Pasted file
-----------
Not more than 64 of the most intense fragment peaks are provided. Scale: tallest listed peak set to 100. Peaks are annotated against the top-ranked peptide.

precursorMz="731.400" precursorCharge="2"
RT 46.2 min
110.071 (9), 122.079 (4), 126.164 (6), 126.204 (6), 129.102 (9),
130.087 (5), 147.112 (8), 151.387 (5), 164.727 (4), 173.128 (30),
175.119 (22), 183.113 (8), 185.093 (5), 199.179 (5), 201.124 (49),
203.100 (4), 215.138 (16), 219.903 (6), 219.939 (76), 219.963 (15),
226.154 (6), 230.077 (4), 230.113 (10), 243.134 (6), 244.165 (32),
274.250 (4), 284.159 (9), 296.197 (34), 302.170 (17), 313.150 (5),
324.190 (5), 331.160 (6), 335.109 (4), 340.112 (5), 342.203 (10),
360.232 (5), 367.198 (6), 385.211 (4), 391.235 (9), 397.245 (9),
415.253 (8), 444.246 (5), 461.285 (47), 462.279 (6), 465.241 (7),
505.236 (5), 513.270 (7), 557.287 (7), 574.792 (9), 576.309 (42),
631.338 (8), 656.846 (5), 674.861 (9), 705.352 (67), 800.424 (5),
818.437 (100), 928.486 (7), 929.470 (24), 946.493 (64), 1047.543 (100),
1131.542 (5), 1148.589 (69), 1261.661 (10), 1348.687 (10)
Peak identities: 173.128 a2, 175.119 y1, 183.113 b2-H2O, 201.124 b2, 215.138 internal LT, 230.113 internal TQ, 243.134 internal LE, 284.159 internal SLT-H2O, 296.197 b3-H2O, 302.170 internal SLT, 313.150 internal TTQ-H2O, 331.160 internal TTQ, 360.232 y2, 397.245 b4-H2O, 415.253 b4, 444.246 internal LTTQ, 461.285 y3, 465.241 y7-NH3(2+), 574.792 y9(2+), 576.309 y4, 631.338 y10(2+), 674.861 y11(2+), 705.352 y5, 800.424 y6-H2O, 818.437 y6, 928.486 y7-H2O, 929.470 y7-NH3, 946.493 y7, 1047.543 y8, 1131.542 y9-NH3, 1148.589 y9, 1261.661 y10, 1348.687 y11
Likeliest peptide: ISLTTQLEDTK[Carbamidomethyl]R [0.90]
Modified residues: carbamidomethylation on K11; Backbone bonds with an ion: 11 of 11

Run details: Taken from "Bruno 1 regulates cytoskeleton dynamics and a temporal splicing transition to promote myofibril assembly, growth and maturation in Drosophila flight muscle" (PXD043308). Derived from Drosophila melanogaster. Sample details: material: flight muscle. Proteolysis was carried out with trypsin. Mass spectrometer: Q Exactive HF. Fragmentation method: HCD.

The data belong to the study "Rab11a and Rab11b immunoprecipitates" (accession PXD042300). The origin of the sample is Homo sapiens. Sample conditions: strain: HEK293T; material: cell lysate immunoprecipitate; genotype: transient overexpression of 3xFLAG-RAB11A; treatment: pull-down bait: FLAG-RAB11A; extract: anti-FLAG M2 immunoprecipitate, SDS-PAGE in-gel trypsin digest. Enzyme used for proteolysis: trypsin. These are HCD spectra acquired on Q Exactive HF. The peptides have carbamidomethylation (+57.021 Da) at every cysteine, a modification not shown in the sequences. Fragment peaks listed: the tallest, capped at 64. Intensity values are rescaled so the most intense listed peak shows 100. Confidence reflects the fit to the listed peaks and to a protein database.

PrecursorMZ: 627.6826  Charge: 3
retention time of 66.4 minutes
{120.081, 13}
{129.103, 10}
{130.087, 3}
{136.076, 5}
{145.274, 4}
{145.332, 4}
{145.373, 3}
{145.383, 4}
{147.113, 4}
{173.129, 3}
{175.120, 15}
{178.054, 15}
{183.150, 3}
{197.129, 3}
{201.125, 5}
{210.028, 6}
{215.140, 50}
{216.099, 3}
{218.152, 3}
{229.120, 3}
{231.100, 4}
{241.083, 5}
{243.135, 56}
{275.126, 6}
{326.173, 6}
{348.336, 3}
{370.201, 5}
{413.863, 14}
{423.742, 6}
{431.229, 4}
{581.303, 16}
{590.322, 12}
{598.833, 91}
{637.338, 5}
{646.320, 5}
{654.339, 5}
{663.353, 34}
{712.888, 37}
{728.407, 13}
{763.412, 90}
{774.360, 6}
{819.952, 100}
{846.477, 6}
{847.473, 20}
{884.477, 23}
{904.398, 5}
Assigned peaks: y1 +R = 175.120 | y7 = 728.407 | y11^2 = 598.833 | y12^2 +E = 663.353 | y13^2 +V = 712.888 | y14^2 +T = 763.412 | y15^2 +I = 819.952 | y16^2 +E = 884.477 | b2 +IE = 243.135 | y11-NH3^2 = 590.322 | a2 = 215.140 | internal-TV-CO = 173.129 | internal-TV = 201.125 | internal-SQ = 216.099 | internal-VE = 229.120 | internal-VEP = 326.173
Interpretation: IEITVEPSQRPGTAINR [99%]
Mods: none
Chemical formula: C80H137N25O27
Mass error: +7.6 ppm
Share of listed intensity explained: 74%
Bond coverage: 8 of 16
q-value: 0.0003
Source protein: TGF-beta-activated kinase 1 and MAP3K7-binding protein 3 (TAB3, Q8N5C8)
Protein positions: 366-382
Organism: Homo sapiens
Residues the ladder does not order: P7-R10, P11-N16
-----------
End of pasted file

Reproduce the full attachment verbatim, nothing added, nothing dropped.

Not more than 64 of the most intense fragment peaks are provided. Scale: tallest listed peak set to 100. Peaks are annotated against the top-ranked peptide.

precursorMz="731.400" precursorCharge="2"
RT 46.2 min
110.071 (9), 122.079 (4), 126.164 (6), 126.204 (6), 129.102 (9),
130.087 (5), 147.112 (8), 151.387 (5), 164.727 (4), 173.128 (30),
175.119 (22), 183.113 (8), 185.093 (5), 199.179 (5), 201.124 (49),
203.100 (4), 215.138 (16), 219.903 (6), 219.939 (76), 219.963 (15),
226.154 (6), 230.077 (4), 230.113 (10), 243.134 (6), 244.165 (32),
274.250 (4), 284.159 (9), 296.197 (34), 302.170 (17), 313.150 (5),
324.190 (5), 331.160 (6), 335.109 (4), 340.112 (5), 342.203 (10),
360.232 (5), 367.198 (6), 385.211 (4), 391.235 (9), 397.245 (9),
415.253 (8), 444.246 (5), 461.285 (47), 462.279 (6), 465.241 (7),
505.236 (5), 513.270 (7), 557.287 (7), 574.792 (9), 576.309 (42),
631.338 (8), 656.846 (5), 674.861 (9), 705.352 (67), 800.424 (5),
818.437 (100), 928.486 (7), 929.470 (24), 946.493 (64), 1047.543 (100),
1131.542 (5), 1148.589 (69), 1261.661 (10), 1348.687 (10)
Peak identities: 173.128 a2, 175.119 y1, 183.113 b2-H2O, 201.124 b2, 215.138 internal LT, 230.113 internal TQ, 243.134 internal LE, 284.159 internal SLT-H2O, 296.197 b3-H2O, 302.170 internal SLT, 313.150 internal TTQ-H2O, 331.160 internal TTQ, 360.232 y2, 397.245 b4-H2O, 415.253 b4, 444.246 internal LTTQ, 461.285 y3, 465.241 y7-NH3(2+), 574.792 y9(2+), 576.309 y4, 631.338 y10(2+), 674.861 y11(2+), 705.352 y5, 800.424 y6-H2O, 818.437 y6, 928.486 y7-H2O, 929.470 y7-NH3, 946.493 y7, 1047.543 y8, 1131.542 y9-NH3, 1148.589 y9, 1261.661 y10, 1348.687 y11
Likeliest peptide: ISLTTQLEDTK[Carbamidomethyl]R [0.90]
Modified residues: carbamidomethylation on K11; Backbone bonds with an ion: 11 of 11

Run details: Taken from "Bruno 1 regulates cytoskeleton dynamics and a temporal splicing transition to promote myofibril assembly, growth and maturation in Drosophila flight muscle" (PXD043308). Derived from Drosophila melanogaster. Sample details: material: flight muscle. Proteolysis was carried out with trypsin. Mass spectrometer: Q Exactive HF. Fragmentation method: HCD.

The data belong to the study "Rab11a and Rab11b immunoprecipitates" (accession PXD042300). The origin of the sample is Homo sapiens. Sample conditions: strain: HEK293T; material: cell lysate immunoprecipitate; genotype: transient overexpression of 3xFLAG-RAB11A; treatment: pull-down bait: FLAG-RAB11A; extract: anti-FLAG M2 immunoprecipitate, SDS-PAGE in-gel trypsin digest. Enzyme used for proteolysis: trypsin. These are HCD spectra acquired on Q Exactive HF. The peptides have carbamidomethylation (+57.021 Da) at every cysteine, a modification not shown in the sequences. Fragment peaks listed: the tallest, capped at 64. Intensity values are rescaled so the most intense listed peak shows 100. Confidence reflects the fit to the listed peaks and to a protein database.

PrecursorMZ: 627.6826  Charge: 3
retention time of 66.4 minutes
{120.081, 13}
{129.103, 10}
{130.087, 3}
{136.076, 5}
{145.274, 4}
{145.332, 4}
{145.373, 3}
{145.383, 4}
{147.113, 4}
{173.129, 3}
{175.120, 15}
{178.054, 15}
{183.150, 3}
{197.129, 3}
{201.125, 5}
{210.028, 6}
{215.140, 50}
{216.099, 3}
{218.152, 3}
{229.120, 3}
{231.100, 4}
{241.083, 5}
{243.135, 56}
{275.126, 6}
{326.173, 6}
{348.336, 3}
{370.201, 5}
{413.863, 14}
{423.742, 6}
{431.229, 4}
{581.303, 16}
{590.322, 12}
{598.833, 91}
{637.338, 5}
{646.320, 5}
{654.339, 5}
{663.353, 34}
{712.888, 37}
{728.407, 13}
{763.412, 90}
{774.360, 6}
{819.952, 100}
{846.477, 6}
{847.473, 20}
{884.477, 23}
{904.398, 5}
Assigned peaks: y1 +R = 175.120 | y7 = 728.407 | y11^2 = 598.833 | y12^2 +E = 663.353 | y13^2 +V = 712.888 | y14^2 +T = 763.412 | y15^2 +I = 819.952 | y16^2 +E = 884.477 | b2 +IE = 243.135 | y11-NH3^2 = 590.322 | a2 = 215.140 | internal-TV-CO = 173.129 | internal-TV = 201.125 | internal-SQ = 216.099 | internal-VE = 229.120 | internal-VEP = 326.173
Interpretation: IEITVEPSQRPGTAINR [99%]
Mods: none
Chemical formula: C80H137N25O27
Mass error: +7.6 ppm
Share of listed intensity explained: 74%
Bond coverage: 8 of 16
q-value: 0.0003
Source protein: TGF-beta-activated kinase 1 and MAP3K7-binding protein 3 (TAB3, Q8N5C8)
Protein positions: 366-382
Organism: Homo sapiens
Residues the ladder does not order: P7-R10, P11-N16